The Sacred Identity Of Ephesos Routledge Revivals

Author: Guy Maclean Rogers,
Publisher: Routledge
ISBN: 1317808363
Size: 44.41 MB
Format: PDF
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The Sacred Identity of Ephesos offers a full-length interpretation of one of the largest known bequests in the Classical world, made to the city of Ephesos in AD 104 by a wealthy Roman equestrian, and challenges some of the basic assumptions made about the significance of the Greek cultural renaissance known as the ‘Second Sophistic’. Professor Rogers shows how the civic rituals created by the foundation symbolised a contemporary social hierarchy, and how the ruling class used foundation myths - the birth of the goddess Artemis in a grove above the city – as a tangible source of power, to be wielded over new citizens and new gods. Utilising an innovative methodology for analysing large inscriptions, Professor Rogers argues that the Ephesians used their past to define their present during the Roman Empire, shedding new light on how second-century Greeks maintained their identities in relation to Romans, Christians, and Jews.

Sheela Na Gigs

Author: Barbara Freitag
Publisher: Routledge
ISBN: 1134282494
Size: 51.87 MB
Format: PDF, Mobi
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Here Barbara Freitag examines all the literature on the subject since their discovery 160 years ago, highlighting the inconsistencies of the various interpretations in regard to origin, function and name. By considering the Sheela-na-gigs in their medieval social context, she suggests that they were folk deities with particular responsibility for assistance in childbirth. This fascinating survey sheds new light on a controversial phenomenon, and also contains a complete catalogue of all known Sheela-na-gigs, including hitherto unrecorded or unpublished figures.

Alexander

Author: Guy Maclean Rogers
Publisher: Random House
ISBN: 1588364135
Size: 71.95 MB
Format: PDF, Mobi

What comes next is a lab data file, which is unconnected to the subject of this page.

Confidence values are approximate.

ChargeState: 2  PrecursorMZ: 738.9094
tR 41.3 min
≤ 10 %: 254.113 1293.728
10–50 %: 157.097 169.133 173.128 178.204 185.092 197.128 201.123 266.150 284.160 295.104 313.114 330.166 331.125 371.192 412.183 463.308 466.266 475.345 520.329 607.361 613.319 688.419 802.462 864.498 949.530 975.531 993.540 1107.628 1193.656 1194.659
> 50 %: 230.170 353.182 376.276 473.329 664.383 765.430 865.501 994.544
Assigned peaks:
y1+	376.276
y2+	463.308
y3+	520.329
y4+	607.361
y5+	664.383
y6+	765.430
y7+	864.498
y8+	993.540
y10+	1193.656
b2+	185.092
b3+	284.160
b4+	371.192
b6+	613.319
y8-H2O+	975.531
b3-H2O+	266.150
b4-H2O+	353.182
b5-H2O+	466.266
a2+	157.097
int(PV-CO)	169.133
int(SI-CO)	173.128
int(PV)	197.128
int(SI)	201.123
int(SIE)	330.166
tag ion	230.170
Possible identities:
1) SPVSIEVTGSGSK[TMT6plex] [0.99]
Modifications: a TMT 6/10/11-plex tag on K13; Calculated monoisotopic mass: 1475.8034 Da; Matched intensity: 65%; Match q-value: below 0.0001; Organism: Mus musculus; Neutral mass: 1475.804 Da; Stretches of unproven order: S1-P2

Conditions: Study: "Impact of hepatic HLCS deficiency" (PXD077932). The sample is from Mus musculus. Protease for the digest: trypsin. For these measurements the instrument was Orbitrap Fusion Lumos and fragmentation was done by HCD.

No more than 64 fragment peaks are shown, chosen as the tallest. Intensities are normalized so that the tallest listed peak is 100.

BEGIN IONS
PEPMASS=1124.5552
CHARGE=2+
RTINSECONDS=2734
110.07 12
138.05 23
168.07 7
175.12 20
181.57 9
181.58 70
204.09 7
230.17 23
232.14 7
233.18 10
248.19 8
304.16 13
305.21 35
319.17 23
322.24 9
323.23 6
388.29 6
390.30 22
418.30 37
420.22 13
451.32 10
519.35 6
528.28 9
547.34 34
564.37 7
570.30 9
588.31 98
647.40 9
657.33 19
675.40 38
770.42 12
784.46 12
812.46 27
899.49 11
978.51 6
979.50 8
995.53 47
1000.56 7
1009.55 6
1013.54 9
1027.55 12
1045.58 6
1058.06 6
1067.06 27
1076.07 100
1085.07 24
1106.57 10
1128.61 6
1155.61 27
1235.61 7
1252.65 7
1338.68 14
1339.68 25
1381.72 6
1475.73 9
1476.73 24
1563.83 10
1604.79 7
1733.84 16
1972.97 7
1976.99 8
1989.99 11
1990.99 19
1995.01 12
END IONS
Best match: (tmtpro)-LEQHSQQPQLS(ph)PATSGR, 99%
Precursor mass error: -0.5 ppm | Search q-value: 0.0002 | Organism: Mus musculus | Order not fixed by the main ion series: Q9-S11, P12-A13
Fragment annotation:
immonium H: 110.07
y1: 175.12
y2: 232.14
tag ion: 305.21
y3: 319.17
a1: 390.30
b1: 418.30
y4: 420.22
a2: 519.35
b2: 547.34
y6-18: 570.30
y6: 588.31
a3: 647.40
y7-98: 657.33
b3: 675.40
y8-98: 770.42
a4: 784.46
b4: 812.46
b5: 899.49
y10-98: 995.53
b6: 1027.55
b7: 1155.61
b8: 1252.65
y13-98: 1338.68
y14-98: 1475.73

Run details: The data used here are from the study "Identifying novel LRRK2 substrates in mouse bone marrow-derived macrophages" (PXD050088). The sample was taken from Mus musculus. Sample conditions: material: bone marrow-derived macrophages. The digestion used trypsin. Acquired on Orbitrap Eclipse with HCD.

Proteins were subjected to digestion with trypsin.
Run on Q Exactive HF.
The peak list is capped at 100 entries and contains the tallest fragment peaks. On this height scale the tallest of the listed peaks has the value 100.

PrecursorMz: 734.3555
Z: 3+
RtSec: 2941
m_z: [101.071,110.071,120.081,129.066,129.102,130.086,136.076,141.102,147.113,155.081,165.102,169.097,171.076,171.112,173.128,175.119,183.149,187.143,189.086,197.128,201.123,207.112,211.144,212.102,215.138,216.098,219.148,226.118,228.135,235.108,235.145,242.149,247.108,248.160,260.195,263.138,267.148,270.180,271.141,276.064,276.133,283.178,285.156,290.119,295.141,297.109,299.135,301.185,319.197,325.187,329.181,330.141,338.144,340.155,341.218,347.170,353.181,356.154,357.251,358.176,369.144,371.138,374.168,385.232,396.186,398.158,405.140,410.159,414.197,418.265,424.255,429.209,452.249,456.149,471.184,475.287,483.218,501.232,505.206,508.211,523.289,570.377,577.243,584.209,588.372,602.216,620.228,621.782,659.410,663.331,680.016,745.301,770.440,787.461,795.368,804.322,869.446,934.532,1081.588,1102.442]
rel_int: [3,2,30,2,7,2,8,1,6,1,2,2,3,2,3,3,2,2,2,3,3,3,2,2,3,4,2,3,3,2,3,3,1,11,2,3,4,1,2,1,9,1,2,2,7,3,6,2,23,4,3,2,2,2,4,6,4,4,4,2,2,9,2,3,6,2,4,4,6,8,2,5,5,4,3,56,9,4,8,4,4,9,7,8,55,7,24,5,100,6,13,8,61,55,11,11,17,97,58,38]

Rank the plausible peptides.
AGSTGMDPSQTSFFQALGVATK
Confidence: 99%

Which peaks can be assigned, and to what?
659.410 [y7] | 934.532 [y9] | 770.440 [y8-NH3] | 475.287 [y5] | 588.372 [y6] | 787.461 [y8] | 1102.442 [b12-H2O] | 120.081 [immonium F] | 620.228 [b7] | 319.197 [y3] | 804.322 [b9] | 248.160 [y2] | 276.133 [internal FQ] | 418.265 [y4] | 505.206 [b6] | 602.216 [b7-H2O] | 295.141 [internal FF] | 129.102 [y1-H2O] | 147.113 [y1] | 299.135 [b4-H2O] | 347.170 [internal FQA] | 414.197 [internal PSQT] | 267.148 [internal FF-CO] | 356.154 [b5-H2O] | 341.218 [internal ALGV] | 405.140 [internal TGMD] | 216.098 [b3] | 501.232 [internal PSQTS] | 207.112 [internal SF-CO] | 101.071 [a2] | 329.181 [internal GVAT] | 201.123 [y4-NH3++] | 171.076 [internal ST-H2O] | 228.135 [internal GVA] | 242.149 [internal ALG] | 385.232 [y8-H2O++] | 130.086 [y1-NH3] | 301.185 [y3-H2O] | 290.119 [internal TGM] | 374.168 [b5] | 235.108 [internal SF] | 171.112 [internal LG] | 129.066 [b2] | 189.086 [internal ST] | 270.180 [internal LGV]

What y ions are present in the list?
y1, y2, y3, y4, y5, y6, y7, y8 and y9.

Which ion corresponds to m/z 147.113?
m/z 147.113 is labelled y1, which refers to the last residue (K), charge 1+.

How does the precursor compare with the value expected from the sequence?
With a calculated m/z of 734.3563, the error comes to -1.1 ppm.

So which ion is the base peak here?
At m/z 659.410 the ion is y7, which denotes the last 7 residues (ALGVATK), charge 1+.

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For nearly two and a half millennia, Alexander the Great has loomed over history as a legend–and an enigma. Wounded repeatedly but always triumphant in battle, he conquered most of the known world, only to die mysteriously at the age of thirty-two. In his day he was revered as a god; in our day he has been reviled as a mass murderer, a tyrant as brutal as Stalin or Hitler. Who was the man behind the mask of power? Why did Alexander embark on an unprecedented program of global domination? What accounted for his astonishing success on the battlefield? In this luminous new biography, the esteemed classical scholar and historian Guy MacLean Rogers sifts through thousands of years of history and myth to uncover the truth about this complex, ambiguous genius. Ascending to the throne of Macedonia after the assassination of his father, King Philip II, Alexander discovered while barely out of his teens that he had an extraordinary talent and a boundless appetite for military conquest. A virtuoso of violence, he was gifted with an uncanny ability to visualize how a battle would unfold, coupled with devastating decisiveness in the field. Granicus, Issos, Gaugamela, Hydaspes–as the victories mounted, Alexander’s passion for conquest expanded from cities to countries to continents. When Persia, the greatest empire of his day, fell before him, he marched at once on India, intending to add it to his holdings. As Rogers shows, Alexander’s military prowess only heightened his exuberant sexuality. Though his taste for multiple partners, both male and female, was tolerated, Alexander’s relatively enlightened treatment of women was nothing short of revolutionary. He outlawed rape, he placed intelligent women in positions of authority, and he chose his wives from among the peoples he conquered. Indeed, as Rogers argues, Alexander’s fascination with Persian culture, customs, and sexual practices may have led to his downfall, perhaps even to his death. Alexander emerges as a charismatic and surprisingly modern figure–neither a messiah nor a genocidal butcher but one of the most imaginative and daring military tacticians of all time. Balanced and authoritative, this brilliant portrait brings Alexander to life as a man, without diminishing the power of the legend. From the Hardcover edition.